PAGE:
Hanson, H: Symphony No. 1 in E minor, Op. 21 'Nordic', etc.

Naxos: 8559072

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Hanson, H: Symphony No. 1 in E minor, Op. 21 'Nordic', etc.

Label:

Naxos

Catalogue No:

8559072
(8.559072)

Discs:

1

Barcode:

0636943907221

Length:

70 minutes

Medium:

CD (download also available)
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Hanson, H:

Symphony No. 1 in E minor, Op. 21 'Nordic'

Merry Mount, Op. 31: Suite

Symphonic Poem: Pan and Priest, Op. 26

Rhythmic Variations on 2 Ancient Hymns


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Howard Hanson: Symphony No. 1 in E minor, Op. 21, "Nordic"

I. Andante solenne - Allegro con forza

II. Andante teneramente, con semplicita

III. Allegro con fuoco

Howard Hanson: Merry Mount Suite, Op. 31

I. Overture

II. Children's Dance

III. Love Duet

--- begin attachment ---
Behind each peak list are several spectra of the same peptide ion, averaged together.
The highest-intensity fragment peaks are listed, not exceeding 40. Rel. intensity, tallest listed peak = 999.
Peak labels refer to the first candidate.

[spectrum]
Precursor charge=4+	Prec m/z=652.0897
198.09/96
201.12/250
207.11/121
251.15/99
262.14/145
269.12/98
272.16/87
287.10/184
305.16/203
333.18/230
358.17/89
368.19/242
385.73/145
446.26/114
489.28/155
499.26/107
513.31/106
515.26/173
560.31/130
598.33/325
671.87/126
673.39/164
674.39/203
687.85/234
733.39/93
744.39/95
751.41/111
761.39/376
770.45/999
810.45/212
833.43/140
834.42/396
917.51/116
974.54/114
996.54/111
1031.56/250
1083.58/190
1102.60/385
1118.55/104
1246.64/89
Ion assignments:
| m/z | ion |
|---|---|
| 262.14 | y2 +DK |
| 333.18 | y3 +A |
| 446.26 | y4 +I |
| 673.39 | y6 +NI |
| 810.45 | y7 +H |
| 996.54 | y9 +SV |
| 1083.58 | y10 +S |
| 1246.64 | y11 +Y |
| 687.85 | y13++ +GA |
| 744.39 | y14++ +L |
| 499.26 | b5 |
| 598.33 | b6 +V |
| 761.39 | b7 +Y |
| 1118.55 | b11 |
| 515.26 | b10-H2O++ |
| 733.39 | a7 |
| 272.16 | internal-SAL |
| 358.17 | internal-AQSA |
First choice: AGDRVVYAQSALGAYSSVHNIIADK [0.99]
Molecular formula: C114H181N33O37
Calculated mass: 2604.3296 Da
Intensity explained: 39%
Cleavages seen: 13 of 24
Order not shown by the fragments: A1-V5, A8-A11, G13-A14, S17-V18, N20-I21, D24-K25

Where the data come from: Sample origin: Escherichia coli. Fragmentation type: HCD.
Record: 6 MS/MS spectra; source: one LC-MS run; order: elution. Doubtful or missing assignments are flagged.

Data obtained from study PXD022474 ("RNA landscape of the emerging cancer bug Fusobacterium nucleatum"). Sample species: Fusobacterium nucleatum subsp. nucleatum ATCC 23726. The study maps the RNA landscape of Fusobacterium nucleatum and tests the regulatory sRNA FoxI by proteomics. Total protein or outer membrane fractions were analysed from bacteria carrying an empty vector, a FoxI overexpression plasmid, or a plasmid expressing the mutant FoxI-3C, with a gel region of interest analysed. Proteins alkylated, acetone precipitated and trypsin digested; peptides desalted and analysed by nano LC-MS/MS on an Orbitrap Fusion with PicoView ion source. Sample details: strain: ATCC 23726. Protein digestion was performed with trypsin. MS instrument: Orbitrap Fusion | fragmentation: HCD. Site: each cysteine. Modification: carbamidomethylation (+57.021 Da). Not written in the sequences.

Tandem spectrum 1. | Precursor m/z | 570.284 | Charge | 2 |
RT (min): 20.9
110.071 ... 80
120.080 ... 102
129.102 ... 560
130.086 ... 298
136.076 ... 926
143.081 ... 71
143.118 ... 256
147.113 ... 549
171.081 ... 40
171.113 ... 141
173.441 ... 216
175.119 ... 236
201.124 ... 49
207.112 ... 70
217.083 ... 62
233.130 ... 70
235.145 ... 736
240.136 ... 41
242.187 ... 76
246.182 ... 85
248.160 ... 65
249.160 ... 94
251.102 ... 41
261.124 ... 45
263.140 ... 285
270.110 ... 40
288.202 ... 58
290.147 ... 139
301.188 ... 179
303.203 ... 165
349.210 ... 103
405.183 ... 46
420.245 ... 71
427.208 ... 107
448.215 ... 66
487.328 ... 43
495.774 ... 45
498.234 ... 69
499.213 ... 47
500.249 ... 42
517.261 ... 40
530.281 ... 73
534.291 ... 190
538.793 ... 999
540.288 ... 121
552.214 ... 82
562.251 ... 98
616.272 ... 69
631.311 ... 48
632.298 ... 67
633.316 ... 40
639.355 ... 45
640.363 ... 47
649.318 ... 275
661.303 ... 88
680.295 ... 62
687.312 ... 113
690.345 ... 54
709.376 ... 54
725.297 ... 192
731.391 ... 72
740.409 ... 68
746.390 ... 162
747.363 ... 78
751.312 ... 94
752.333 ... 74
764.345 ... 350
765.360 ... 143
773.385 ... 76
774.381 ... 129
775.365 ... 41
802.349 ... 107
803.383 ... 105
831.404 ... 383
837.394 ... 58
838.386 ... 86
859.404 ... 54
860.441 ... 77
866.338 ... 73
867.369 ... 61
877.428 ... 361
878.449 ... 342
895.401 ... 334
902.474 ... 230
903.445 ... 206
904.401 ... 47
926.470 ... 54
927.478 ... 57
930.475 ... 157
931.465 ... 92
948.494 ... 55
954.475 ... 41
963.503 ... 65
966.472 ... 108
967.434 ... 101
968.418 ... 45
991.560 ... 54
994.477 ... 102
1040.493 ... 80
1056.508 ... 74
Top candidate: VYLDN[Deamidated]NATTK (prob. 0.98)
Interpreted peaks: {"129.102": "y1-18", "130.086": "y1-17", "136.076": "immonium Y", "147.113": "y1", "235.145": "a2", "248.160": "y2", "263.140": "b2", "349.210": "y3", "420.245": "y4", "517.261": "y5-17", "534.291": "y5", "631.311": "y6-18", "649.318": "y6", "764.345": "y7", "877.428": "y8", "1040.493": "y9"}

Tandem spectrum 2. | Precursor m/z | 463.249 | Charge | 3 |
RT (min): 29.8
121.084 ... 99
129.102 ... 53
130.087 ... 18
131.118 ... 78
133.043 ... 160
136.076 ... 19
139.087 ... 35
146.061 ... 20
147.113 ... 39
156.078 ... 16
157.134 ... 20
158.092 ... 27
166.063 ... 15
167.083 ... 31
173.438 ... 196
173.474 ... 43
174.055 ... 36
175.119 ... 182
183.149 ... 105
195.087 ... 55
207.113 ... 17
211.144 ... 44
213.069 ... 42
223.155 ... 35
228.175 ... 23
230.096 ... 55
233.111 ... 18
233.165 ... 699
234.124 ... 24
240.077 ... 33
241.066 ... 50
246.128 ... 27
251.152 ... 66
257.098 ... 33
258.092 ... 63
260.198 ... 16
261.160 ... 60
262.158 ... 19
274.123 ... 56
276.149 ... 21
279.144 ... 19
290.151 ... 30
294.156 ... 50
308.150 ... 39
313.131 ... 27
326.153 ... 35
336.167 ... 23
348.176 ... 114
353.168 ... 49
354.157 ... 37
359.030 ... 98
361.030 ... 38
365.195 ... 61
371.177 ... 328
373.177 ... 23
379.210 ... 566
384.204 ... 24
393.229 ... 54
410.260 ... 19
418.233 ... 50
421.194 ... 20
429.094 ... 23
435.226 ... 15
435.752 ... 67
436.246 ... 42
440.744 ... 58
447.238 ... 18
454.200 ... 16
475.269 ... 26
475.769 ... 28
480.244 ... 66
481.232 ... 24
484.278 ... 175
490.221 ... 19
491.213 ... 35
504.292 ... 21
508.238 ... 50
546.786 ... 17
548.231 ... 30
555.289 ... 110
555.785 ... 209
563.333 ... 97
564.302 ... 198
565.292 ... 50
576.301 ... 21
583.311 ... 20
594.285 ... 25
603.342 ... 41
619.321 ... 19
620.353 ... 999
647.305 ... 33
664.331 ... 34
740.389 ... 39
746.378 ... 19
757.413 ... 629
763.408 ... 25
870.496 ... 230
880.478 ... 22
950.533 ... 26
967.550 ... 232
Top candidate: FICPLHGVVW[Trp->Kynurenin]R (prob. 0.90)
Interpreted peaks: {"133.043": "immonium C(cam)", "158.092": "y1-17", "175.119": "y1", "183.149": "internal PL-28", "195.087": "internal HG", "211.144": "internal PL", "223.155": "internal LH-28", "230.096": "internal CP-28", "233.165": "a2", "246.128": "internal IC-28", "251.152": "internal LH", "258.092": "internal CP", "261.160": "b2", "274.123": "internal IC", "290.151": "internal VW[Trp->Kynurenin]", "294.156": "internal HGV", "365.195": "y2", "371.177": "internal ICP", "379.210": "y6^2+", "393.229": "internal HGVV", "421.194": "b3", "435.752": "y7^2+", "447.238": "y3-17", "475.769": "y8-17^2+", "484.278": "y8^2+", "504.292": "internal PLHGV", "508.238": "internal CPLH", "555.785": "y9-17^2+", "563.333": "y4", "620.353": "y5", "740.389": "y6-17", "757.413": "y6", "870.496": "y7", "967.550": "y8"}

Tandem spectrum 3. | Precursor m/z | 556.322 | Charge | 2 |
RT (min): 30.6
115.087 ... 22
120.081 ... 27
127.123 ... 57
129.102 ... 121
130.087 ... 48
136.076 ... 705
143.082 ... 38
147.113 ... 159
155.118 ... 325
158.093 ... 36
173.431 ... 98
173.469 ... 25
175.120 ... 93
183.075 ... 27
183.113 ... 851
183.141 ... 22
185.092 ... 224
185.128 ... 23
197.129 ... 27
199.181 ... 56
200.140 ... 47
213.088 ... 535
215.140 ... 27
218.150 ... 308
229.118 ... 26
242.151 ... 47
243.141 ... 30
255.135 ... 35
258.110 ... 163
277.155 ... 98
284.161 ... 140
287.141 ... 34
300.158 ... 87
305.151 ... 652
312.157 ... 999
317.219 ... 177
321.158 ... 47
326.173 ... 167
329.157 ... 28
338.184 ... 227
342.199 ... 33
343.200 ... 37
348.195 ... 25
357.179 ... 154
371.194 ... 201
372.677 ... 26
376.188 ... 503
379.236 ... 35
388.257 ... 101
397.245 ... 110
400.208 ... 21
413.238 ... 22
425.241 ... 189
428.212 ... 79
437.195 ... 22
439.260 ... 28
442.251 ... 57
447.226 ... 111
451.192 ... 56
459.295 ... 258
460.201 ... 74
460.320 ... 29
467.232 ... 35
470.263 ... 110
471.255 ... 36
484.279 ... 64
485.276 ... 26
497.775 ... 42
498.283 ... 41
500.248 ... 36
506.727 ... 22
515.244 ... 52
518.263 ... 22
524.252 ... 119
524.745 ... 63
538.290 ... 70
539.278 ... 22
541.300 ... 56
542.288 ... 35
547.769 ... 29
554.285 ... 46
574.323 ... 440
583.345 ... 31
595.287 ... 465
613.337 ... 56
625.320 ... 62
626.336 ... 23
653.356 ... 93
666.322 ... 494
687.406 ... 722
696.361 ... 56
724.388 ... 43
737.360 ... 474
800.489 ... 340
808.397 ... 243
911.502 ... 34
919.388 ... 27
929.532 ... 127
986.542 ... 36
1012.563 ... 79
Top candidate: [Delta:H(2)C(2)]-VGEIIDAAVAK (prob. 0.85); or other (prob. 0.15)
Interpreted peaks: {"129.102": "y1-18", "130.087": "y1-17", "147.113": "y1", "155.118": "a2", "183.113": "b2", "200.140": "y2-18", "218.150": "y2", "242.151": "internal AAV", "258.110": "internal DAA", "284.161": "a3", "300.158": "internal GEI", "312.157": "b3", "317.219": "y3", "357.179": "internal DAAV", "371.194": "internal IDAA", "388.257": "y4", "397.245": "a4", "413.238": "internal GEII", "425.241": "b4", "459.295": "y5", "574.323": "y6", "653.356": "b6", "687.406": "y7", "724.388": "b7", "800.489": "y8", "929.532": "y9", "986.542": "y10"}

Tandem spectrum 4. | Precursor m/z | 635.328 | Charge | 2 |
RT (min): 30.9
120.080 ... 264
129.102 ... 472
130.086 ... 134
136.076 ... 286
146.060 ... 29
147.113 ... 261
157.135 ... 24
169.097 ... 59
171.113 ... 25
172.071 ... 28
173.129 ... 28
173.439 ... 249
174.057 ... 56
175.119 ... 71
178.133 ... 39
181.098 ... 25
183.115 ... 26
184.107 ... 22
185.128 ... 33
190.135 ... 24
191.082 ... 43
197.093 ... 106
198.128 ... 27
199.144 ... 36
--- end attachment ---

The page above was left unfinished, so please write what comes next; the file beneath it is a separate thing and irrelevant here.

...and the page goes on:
IV. Prelude to Act II and Maypole Dances

Howard Hanson: Pan and Priest, Op. 26

Pan and Priest, Op. 26

Howard Hanson: Rhythmic Variations on 2 Ancient Hymns

Rhythmic Variations on Two Ancient Hymns

Gramophone Classical Music Guide

2010

“The Nordic Symphony was completed when Hanson was in Rome studying with Respighi – stylistically it brings Sibelius south to Italy. The Nashville performance can be compared with the Seattle orchestra under that fine Hanson interpreter, Gerard Schwarz. Schermerhorn is more spacious, taking a good two minutes longer overall – no bad thing in such hyperactive music, as it constantly strives towards the next climax.
Schwarz is faster in the final Allegro but both performances are exciting and well recorded: the issue is settled by coupling and price.
There are many attractive features in the Merry Mount Suite – Charleston syncopation in the 'Children's Dance' and characteristic Hanson harmony oscillating between two chords at the start of the ecstatic 'Love Duet'.
All supremely operatic, but the stage work still remains in limbo. The least-known piece here is the Rhythmic Variations, considered lost until recently, and cited as such in the New AmericanGrove. This seems distinctly careless of someone, since Hanson recorded this late work himself in 1977. It's serenely spacious, utterly diatonic but no great rediscovery. Pan and the Priest, a vivid symphonic poem reaching pagan intensity, completes a bargain Hanson package that's well recorded, too.”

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